6) Politics: There are five groups weighing in on the Syrian war.
First, there are the genuine anti-war liberal Democrats who believe that war, unless we are attacked, is never an answer. Even though Obama is one of them, they (most of the liberal Congress, The Nation, academics, etc.) will oppose all U.S. interventions — even his.
Second are the libertarians and paleocons. They too oppose most U.S. interventions, often on grounds that they rarely serve U.S. interests, enlarge the state, and created imperial responsibilities antithetical to our republican roots. They (The American Conservative, Reason, Rand Paul, etc.) would oppose Syria if a Republican advocated it.
Third are the mainstream Democrats. They mostly oppose all conservative-inspired U.S. interventions, though not always, at least not always at first. They almost never oppose an intervention orchestrated by a Democratic president. They (Nancy Pelosi, Harry Reid, New York Times, Washington Post, etc.) see any defection from a Democrat-inspired war as injurious to a wider Democratic domestic agenda.
Fourth are Republican establishment figures and neocons, who accept the tragic role of the U.S. as an enforcer of the postwar world. They yearn for the old days of bipartisan interventions to spread democracy and American power and culture, and believe that a Syrian or Libyan bombing against tyrants is both ethical and humane — and enhances U.S. stature, They (John Boehner, Weekly Standard, National Review, Commentary, Wall Street Journal, etc.) deemed it is as important when in the minority to support the opposition-led intervention as it is when in the majority that the opposition should support them.
Fifth are independents, conservative Democrats, and unpredictable Republicans who believe that each intervention depends on the circumstances, the likely outcomes, and, especially, the people in charge. In this case, Obama’s Syria makes no sense at all to these group (a hodgepodge crew from the last three categories).
Unfortunately for the president, groups one, two, and five vastly outnumber groups three and four.
In the president’s favor, he at last achieved his previously disingenuous goal of bipartisanship: a majority of Republicans and Democrats, liberals and conservatives, really do oppose him.
7) Outcomes: There are endless outcome scenarios. Let us list just a few of them:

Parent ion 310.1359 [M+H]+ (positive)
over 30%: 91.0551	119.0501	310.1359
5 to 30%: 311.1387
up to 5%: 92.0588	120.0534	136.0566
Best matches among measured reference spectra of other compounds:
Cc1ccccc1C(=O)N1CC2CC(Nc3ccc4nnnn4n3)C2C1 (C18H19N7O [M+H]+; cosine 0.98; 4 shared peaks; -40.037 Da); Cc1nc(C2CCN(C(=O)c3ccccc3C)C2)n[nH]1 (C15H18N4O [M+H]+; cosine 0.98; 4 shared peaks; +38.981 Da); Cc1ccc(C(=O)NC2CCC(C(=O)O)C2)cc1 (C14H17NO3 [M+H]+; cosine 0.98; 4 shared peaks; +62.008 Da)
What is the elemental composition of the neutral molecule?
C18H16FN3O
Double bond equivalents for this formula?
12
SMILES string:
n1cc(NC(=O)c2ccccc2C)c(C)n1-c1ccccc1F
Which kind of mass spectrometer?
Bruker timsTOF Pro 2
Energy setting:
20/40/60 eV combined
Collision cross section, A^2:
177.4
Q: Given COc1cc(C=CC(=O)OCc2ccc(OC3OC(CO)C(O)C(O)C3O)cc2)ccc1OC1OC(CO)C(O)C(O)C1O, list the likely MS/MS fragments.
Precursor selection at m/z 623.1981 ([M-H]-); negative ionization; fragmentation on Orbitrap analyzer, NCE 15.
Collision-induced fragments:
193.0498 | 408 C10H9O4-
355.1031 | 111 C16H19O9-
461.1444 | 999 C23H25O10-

a) Assad is killed or flees; chaos erupts: Somalia, Sudan.
b) Assad is killed or flees; Islamists seize power: Hezbollah, Hamas, Iran .
c) Assad is killed or flees, militias ruin the country: Libya.
d) Assad sticks it out and wins: Syria reverts to a worse form of pre-2011.
e) Assad and the insurgents keep endlessly fighting: Afghanistan.
f) Assad is killed or flees; moderates take over: a temporary version of Iraq
g) Russia intervenes with supplies and a no-fly zone: who knows?
h) Hezbollah attacks U.S. interests: Obama does what?
i) Iran sends missiles and terrorists at U.S. assets: Obama does what?
j) Assad and Hezbollah launch their missiles at Israel: Israel responds.
k) Assad comes to the peace table and agrees to an international brokered settlement.
l) Assad is killed or flees, and the UN and “international community” occupy the country.
I believe that the few good scenarios are improbable and the far more bad ones far more likely.
None of us like Bashar Assad. His demise would in theory weaken our enemies like Iran and Hezbollah and be a proper punishment for decades of Assad regime murdering and slaughter. But I don’t how this administration, at this particular time, and with its changing rationales, has the knowledge to make Syria a more pro-American or better place, the savvy to win Congress, the American people, and allies to its cause, or the competency and will to carry out its own plans. Rethinking the intervention, and trying something different than bombing because of ill-advised Obama red lines is the more sober and ethical course.